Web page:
We often think of Mathematics as the art and science of manipulating numbers. This is not entirely wrong but is still quite a limited view.
1 + 1 = 2
⬆this is how mathematics and computation looked many centuries ago
This is modern mathematics:
More recently mathematics is about big abstract ideas and then trying to make them useful in the real world (which is desirable but not always possible). The abstract space of mathematics is conceptually larger than anything else we know and only minuscule parts of it find applications in practice. We often find uses for very abstract theories only after long time has passed since initial discoveries.
One of the big ideas of mathematics is the notion of computation. Please note that computation ≠ calculation.
Calculation is understood as applying basic operations to numbers.
Computation is all about continuously and reliably manipulating state to achieve the appropriate output / behaviour of the computing system.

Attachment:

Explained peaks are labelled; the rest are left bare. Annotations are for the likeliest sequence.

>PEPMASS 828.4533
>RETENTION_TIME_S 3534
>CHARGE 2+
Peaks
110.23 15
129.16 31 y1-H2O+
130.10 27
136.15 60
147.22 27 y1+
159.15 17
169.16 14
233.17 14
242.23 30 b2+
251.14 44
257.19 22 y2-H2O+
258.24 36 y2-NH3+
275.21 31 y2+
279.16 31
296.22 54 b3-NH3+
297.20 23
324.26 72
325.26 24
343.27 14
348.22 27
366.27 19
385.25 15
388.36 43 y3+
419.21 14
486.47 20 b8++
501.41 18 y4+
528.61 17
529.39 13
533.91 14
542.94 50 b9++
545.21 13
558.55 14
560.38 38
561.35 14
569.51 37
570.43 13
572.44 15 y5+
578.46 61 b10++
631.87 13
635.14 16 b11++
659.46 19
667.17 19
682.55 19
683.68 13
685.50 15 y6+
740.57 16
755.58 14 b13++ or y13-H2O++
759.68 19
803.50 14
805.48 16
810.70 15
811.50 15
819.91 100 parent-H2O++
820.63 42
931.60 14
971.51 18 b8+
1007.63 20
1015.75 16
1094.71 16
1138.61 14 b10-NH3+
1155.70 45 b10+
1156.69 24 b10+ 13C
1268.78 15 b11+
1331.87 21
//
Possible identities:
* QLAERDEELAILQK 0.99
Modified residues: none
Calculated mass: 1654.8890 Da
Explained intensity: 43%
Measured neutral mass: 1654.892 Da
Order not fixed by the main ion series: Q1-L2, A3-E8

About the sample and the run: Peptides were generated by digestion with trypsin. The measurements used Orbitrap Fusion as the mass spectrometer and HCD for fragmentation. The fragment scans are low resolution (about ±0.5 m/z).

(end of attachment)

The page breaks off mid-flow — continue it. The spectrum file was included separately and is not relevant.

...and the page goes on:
Here is one prominent way of describing computation — a State Machine:
Please read this quote from the 2008 paper by Leslie Lamport:
I have tried to show that state machines provide a simple conceptual framework for describing computation.
The advantage of state machines is that they can be described using ordinary mathematics. Mathematics is simpler and more expressive than any language I know that computer scientists have devised to describe computations. It is the basis of all other branches of science and engineering. Mathematics should provide the foundation for computer science as well.
I hope that with this explanation we can better appreciate how Mathematics and Computation are related but not the same.
Once the all-mightly physics comes into play, we start having real problems and we have to improvise our ways around them as good as Nature allows.
Distributed systems are the intersection of Mathematics, Physics and Computer Science. Is there anything more interesting you can think of? ☺
Conclusion of this short post is that the barriers between Mathematics, Computer Science and Physics are somehow blurry but edges are still visible enough so that we know which is which. It probably takes more than a lifetime to be fully certain though...